Chinese Grand Prix Tickets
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Chinese Grand Prix
The Chinese Grand Prix is a round of the Formula One World Championship, held towards the end of the season in October. It is currently held at the Shanghai International Circuit, Shanghai, designed by Hermann Tilke. It is the most expensive Formula One circuit facility, costing almost $240 million.
As the number of F1 World Championship Grand Prix cities increase, it wasn't going to be long before a Chinese Grand Prix entered the calendar for Asia. The vision of a Chinese Grand Prix started in the early 1990s.
The Chinese government had originally planned for an F1 circuit to be located in the city of Zhuhai in Guangdong Province, southern China.
The government had spent more than nine years in developing a racing circuit there and was originally scheduled to join the F1 World Championship calendar in 1998, but the track failed to meet international standards and subsequently went bankrupt in 1999.
The second time around, the Chinese were going to do it right. They promptly signed a cooperation agreement with the organizers of the Macau Grand Prix, which has a 50 year racing history, to learn about organizing and developing a race track.
In 2002, it was announced that the management of the Shanghai International Circuit had signed a 7 year contract with the Formula One Management to host the Chinese Grand Prix starting from the 2004 season until the 2011 season.
The Chinese Grand Prix debuted on September 26, 2004, and was won by Ferrari's Rubens Barrichello. In the following year it hosted the final round of the Formula One championship in 2005, in which the newly crowned world champion Fernando
Alonso won and claimed the constructor's title for Renault F1. In 2006, the Chinese Grand Prix was won by Michael Schumacher - his last victory in Formula One before he retired at the end of the season.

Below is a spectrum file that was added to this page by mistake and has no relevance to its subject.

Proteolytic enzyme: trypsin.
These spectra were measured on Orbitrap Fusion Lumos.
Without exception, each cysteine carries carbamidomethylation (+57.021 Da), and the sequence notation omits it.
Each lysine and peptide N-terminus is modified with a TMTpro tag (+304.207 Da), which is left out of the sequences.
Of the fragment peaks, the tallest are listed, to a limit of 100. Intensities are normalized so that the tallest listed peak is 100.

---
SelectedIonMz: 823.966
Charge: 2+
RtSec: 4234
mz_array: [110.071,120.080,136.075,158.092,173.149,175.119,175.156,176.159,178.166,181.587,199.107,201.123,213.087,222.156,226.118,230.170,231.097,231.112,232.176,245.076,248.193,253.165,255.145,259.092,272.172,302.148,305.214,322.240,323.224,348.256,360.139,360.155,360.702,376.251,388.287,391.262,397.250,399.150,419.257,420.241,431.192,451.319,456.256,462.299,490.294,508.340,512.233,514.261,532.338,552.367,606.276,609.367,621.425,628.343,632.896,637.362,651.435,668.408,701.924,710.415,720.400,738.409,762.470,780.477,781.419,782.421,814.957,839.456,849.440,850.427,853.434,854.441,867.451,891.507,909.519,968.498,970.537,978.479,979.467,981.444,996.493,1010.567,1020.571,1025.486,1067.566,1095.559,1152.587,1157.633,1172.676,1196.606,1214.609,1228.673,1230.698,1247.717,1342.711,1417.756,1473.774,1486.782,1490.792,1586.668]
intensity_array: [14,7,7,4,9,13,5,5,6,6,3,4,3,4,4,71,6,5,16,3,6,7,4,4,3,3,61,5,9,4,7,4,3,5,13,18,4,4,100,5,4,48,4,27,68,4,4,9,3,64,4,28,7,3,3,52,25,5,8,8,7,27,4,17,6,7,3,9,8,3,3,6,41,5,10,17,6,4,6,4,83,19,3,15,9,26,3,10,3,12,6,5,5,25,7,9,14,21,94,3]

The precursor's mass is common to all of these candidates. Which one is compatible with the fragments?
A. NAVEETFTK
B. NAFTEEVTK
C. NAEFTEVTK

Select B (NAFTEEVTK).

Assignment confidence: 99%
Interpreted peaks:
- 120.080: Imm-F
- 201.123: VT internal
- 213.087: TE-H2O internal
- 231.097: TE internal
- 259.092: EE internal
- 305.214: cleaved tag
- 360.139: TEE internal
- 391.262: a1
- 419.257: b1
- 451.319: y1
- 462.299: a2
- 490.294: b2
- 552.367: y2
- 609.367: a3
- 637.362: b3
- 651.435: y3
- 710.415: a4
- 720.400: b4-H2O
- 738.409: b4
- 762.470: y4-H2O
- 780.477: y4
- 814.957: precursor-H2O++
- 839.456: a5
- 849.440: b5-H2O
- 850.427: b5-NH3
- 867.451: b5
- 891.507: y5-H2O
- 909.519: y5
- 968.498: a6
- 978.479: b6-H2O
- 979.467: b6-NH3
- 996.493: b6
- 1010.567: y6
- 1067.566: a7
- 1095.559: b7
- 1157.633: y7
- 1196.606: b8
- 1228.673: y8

The racing complex has four gates which provide the stunning architectural focus of the area. The main grandstand is flanked by two red towers, which will symbolically 'guard' the guests, like the two traditional Chinese lions you see in front of many Chinese buildings.
The colors red and gold are important choices and are present throughout the circuit design. They represent good luck and power in Chinese symbolism. Water, is another important factor, and is present at the circuit in the form of a lake, around the team buildings.
Water, just as in the now popular interior decorating methodology feng shui, promotes tranquility and reflection. In fact, the team buildings, or rather pavilions, have been designed to resemble the famous ancient Yuyan Garden in Shanghai. The F1 drivers and teams will be competing amidst these very auspicious symbols for the first Chinese Grand Prix.
Other Racing activities
For the city of Shanghai, simply hosting the F1 Grand Prix was not enough and in July 2003, it announced the launch of its own motor racing team, which it eventually hopes to race on the F1 circuit.
The Guangdong based racing team, Formula Racing Development, which was established there for the initial F1 circuit, has agreed to move its operations to Shanghai.
The team will race as Shanghai FRD and currently competes in the Asian Formula Renault Challenge and Formula Campus. The aim is to become China's first F1 team.
China spent more than nine years developing a track in the southern city of Zhuhai in Guangdong province and was expected to join the Formula One circuit in 1998, but the track allegedly failed to meet international standards.
Formula One Season
Formula One organizers have been battling to revive public interest in the elite motor sport as millions of viewers switched off to Ferrari's monopoly on the world championship over the past three years.
Aside from the new Formula One commitments to China and Bahrain, Moscow is also building a circuit while India, Dubai, Turkey and Egypt are bidding to convince Ecclestone and FIA president Max Mosley of their ability to stage races.
Currently, the Formula One season is made up of 17 grand prix, 11 of them in Europe. It is still unclear which, if any, of those venues will be dropped in favor of Shanghai.